What is An Asset Management Fee In A Real Estate Syndication?

What is An Asset Management Fee In A Real Estate Syndication?

When passive investors are seeking to invest in syndications, it helps to know how the deal is structured. After doing any sort of research or reviewing any investment opportunity offered by a syndicator, you will see a line item called “asset management fee.”

What Is Asset Management?
Asset management describes sponsor’s efforts in supporting the business plan. As you may know, when syndicators find find real estate deals, secure funding work with passive investors and attorneys to get it done, they are incurring their own costs from time and effort. Further, throughout the performance of the asset, syndicators work with their property management company to ensure that rents are being collected, improvements are being made, expenses are being cut, vacancies are being filled and anything else in support of that business plan. Each of these activities are critical in value-creation for everyone involved.

Asset Management Fees
In a syndication, the sponsor charges a nominal fee to support these tasks. Usually that fee is any where from 1-3 percent of the asset’s cash flow, but it can be even higher depending on variables such as the structure of the deal or the level of involvement needed to support the business plan.

It is important to note that asset management fees are not game changers for sponsors. It does not make syndicators rich. These fees simply help support or compensate the general partners in the deal for their time and effort expended in making the project work. Syndication is not an easy feat and asset management fees are one common characteristic of the deal structures.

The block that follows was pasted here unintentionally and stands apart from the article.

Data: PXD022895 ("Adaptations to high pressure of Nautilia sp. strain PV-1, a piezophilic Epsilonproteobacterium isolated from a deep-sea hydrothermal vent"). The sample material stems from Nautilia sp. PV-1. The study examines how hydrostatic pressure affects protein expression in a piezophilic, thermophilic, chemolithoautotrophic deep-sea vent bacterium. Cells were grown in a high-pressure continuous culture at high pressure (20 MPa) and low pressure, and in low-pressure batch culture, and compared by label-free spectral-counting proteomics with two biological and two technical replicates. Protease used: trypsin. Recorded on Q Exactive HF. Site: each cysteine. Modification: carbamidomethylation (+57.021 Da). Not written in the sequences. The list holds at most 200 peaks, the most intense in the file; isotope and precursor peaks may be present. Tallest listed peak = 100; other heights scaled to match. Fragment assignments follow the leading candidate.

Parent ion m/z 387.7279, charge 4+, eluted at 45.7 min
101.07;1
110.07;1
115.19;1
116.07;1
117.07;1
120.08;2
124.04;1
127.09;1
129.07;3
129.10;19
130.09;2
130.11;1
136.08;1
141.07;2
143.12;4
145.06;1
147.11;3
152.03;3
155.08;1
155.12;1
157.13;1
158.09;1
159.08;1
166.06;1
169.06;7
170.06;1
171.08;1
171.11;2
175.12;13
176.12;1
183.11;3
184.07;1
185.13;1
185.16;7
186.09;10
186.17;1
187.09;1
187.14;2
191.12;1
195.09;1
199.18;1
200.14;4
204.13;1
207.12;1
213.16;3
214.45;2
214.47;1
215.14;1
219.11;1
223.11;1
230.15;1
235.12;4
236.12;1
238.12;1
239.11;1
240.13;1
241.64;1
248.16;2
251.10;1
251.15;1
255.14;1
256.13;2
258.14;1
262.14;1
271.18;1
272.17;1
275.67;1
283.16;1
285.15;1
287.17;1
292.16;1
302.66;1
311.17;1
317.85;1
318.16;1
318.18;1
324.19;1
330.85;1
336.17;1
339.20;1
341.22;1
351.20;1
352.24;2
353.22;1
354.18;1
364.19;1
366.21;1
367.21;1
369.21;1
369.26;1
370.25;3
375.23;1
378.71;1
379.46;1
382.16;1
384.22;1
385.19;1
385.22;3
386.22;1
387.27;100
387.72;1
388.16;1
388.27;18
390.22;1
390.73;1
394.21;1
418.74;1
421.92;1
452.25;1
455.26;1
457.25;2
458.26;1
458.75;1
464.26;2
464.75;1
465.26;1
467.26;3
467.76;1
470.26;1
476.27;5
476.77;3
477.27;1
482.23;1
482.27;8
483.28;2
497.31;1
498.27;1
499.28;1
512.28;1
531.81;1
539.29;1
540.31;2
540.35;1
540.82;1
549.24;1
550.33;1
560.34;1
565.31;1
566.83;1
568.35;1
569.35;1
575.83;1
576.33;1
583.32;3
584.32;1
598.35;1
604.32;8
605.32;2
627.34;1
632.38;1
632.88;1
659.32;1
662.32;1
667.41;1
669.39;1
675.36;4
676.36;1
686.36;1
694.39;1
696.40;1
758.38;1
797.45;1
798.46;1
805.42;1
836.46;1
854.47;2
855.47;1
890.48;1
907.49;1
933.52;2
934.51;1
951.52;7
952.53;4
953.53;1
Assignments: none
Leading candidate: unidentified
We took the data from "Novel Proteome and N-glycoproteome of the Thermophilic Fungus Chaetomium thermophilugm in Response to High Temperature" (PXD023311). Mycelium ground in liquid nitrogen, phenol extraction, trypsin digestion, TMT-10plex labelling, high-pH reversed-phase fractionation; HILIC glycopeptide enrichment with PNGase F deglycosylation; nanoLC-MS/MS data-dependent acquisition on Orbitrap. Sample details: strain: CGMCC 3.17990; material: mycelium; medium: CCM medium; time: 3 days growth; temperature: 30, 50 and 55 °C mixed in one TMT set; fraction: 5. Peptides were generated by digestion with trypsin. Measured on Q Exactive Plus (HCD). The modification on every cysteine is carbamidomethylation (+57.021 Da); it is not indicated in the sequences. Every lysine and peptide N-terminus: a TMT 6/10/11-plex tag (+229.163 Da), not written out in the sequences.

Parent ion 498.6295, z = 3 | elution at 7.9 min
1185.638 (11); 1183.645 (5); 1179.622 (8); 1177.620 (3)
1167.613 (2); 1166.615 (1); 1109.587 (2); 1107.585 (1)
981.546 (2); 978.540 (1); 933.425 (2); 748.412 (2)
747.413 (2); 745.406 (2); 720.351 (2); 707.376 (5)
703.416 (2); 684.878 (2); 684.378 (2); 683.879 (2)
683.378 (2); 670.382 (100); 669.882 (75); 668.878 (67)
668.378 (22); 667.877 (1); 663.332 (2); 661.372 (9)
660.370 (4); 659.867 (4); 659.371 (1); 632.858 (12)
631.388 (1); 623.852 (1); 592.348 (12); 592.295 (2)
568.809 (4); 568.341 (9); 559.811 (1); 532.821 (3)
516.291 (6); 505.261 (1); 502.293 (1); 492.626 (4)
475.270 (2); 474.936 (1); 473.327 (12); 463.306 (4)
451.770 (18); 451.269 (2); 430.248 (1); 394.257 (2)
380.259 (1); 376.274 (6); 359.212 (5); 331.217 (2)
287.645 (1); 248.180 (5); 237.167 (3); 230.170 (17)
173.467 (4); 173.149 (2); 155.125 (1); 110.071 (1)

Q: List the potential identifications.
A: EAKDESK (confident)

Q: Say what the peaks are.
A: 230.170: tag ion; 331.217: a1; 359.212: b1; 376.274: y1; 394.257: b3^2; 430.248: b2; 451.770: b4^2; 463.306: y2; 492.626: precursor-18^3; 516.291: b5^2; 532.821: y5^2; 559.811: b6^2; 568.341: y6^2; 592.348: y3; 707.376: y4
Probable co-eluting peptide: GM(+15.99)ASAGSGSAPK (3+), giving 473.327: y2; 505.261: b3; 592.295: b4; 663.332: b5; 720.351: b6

Working With The Right Sponsor
As passive investors, understand how asset fees are structured. When working with the right sponsor, they should be reasonable and understood. However, not all sponsors are created equally. It is important to work with ethical people, especially when investing your hard-earned investment capital!

There are reasons why the Securities and Exchange Commission (SEC) has very specific requirements on soliciting offers to potential investors in real estate, and they exist to protect you, the passive investor. I share this because it is important (and the law for most deals) to have a preexisting relationship with potential syndicators before doing a deal with them.

Passive Investor Startup Guide

To find out more about what it looks like to invest as a passive investor in multifamily real estate, download our free Passive Investor Startup Guide here!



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Rodney Robinson II
Rodney@RodneyRobinsonII.com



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